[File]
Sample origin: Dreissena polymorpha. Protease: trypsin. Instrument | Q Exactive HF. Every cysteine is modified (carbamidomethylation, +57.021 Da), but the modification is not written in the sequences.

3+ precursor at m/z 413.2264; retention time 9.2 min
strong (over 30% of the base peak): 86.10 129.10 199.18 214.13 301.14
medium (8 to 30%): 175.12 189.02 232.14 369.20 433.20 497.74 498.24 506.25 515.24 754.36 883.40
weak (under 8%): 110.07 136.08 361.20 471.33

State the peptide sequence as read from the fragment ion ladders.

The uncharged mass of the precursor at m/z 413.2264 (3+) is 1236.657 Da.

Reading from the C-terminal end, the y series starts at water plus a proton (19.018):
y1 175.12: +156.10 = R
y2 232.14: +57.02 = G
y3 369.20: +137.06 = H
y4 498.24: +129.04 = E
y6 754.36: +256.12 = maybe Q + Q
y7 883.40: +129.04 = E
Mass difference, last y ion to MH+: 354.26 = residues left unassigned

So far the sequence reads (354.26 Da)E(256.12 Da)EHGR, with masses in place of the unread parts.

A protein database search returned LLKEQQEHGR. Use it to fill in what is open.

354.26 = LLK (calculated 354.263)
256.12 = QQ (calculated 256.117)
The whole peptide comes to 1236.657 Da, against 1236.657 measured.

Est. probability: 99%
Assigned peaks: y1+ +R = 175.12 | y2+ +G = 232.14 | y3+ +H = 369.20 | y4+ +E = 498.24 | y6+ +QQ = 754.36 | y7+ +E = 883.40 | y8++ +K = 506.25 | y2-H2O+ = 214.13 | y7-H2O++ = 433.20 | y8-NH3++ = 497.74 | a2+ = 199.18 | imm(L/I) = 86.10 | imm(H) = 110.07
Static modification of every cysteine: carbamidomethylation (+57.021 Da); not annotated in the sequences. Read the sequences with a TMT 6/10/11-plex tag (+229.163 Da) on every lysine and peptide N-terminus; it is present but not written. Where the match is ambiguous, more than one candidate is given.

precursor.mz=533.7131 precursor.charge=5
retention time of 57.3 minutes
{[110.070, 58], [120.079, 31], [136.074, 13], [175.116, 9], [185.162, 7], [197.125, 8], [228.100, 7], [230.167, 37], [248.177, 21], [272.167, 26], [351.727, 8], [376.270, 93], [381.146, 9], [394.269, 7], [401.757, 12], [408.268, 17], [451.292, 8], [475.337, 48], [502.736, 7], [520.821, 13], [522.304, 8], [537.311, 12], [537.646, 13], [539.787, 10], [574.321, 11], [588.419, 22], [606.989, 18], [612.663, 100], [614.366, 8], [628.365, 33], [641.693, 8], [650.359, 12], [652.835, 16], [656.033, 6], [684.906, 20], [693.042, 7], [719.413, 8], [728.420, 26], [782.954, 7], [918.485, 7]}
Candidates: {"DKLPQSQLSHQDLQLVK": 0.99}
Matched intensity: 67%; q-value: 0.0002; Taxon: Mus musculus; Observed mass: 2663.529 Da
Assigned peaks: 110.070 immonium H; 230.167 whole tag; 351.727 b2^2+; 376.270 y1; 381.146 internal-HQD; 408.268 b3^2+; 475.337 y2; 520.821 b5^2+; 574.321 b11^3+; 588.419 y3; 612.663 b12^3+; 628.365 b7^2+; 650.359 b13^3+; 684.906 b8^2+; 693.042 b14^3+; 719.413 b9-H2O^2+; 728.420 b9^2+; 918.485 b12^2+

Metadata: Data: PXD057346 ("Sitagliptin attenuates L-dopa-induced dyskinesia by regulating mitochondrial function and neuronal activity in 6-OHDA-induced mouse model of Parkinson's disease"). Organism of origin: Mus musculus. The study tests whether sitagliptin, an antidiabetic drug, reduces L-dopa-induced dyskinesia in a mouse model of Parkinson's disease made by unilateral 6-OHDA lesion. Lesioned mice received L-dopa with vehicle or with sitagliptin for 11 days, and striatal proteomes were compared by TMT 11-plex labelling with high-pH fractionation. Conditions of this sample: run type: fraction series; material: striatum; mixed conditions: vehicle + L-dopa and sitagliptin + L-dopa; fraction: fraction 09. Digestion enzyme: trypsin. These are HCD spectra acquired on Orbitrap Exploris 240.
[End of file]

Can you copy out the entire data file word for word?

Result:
Sample origin: Dreissena polymorpha. Protease: trypsin. Instrument | Q Exactive HF. Every cysteine is modified (carbamidomethylation, +57.021 Da), but the modification is not written in the sequences.

3+ precursor at m/z 413.2264; retention time 9.2 min
strong (over 30% of the base peak): 86.10 129.10 199.18 214.13 301.14
medium (8 to 30%): 175.12 189.02 232.14 369.20 433.20 497.74 498.24 506.25 515.24 754.36 883.40
weak (under 8%): 110.07 136.08 361.20 471.33

State the peptide sequence as read from the fragment ion ladders.

The uncharged mass of the precursor at m/z 413.2264 (3+) is 1236.657 Da.

Reading from the C-terminal end, the y series starts at water plus a proton (19.018):
y1 175.12: +156.10 = R
y2 232.14: +57.02 = G
y3 369.20: +137.06 = H
y4 498.24: +129.04 = E
y6 754.36: +256.12 = maybe Q + Q
y7 883.40: +129.04 = E
Mass difference, last y ion to MH+: 354.26 = residues left unassigned

So far the sequence reads (354.26 Da)E(256.12 Da)EHGR, with masses in place of the unread parts.

A protein database search returned LLKEQQEHGR. Use it to fill in what is open.

354.26 = LLK (calculated 354.263)
256.12 = QQ (calculated 256.117)
The whole peptide comes to 1236.657 Da, against 1236.657 measured.

Est. probability: 99%
Assigned peaks: y1+ +R = 175.12 | y2+ +G = 232.14 | y3+ +H = 369.20 | y4+ +E = 498.24 | y6+ +QQ = 754.36 | y7+ +E = 883.40 | y8++ +K = 506.25 | y2-H2O+ = 214.13 | y7-H2O++ = 433.20 | y8-NH3++ = 497.74 | a2+ = 199.18 | imm(L/I) = 86.10 | imm(H) = 110.07
Static modification of every cysteine: carbamidomethylation (+57.021 Da); not annotated in the sequences. Read the sequences with a TMT 6/10/11-plex tag (+229.163 Da) on every lysine and peptide N-terminus; it is present but not written. Where the match is ambiguous, more than one candidate is given.

precursor.mz=533.7131 precursor.charge=5
retention time of 57.3 minutes
{[110.070, 58], [120.079, 31], [136.074, 13], [175.116, 9], [185.162, 7], [197.125, 8], [228.100, 7], [230.167, 37], [248.177, 21], [272.167, 26], [351.727, 8], [376.270, 93], [381.146, 9], [394.269, 7], [401.757, 12], [408.268, 17], [451.292, 8], [475.337, 48], [502.736, 7], [520.821, 13], [522.304, 8], [537.311, 12], [537.646, 13], [539.787, 10], [574.321, 11], [588.419, 22], [606.989, 18], [612.663, 100], [614.366, 8], [628.365, 33], [641.693, 8], [650.359, 12], [652.835, 16], [656.033, 6], [684.906, 20], [693.042, 7], [719.413, 8], [728.420, 26], [782.954, 7], [918.485, 7]}
Candidates: {"DKLPQSQLSHQDLQLVK": 0.99}
Matched intensity: 67%; q-value: 0.0002; Taxon: Mus musculus; Observed mass: 2663.529 Da
Assigned peaks: 110.070 immonium H; 230.167 whole tag; 351.727 b2^2+; 376.270 y1; 381.146 internal-HQD; 408.268 b3^2+; 475.337 y2; 520.821 b5^2+; 574.321 b11^3+; 588.419 y3; 612.663 b12^3+; 628.365 b7^2+; 650.359 b13^3+; 684.906 b8^2+; 693.042 b14^3+; 719.413 b9-H2O^2+; 728.420 b9^2+; 918.485 b12^2+

Metadata: Data: PXD057346 ("Sitagliptin attenuates L-dopa-induced dyskinesia by regulating mitochondrial function and neuronal activity in 6-OHDA-induced mouse model of Parkinson's disease"). Organism of origin: Mus musculus. The study tests whether sitagliptin, an antidiabetic drug, reduces L-dopa-induced dyskinesia in a mouse model of Parkinson's disease made by unilateral 6-OHDA lesion. Lesioned mice received L-dopa with vehicle or with sitagliptin for 11 days, and striatal proteomes were compared by TMT 11-plex labelling with high-pH fractionation. Conditions of this sample: run type: fraction series; material: striatum; mixed conditions: vehicle + L-dopa and sitagliptin + L-dopa; fraction: fraction 09. Digestion enzyme: trypsin. These are HCD spectra acquired on Orbitrap Exploris 240.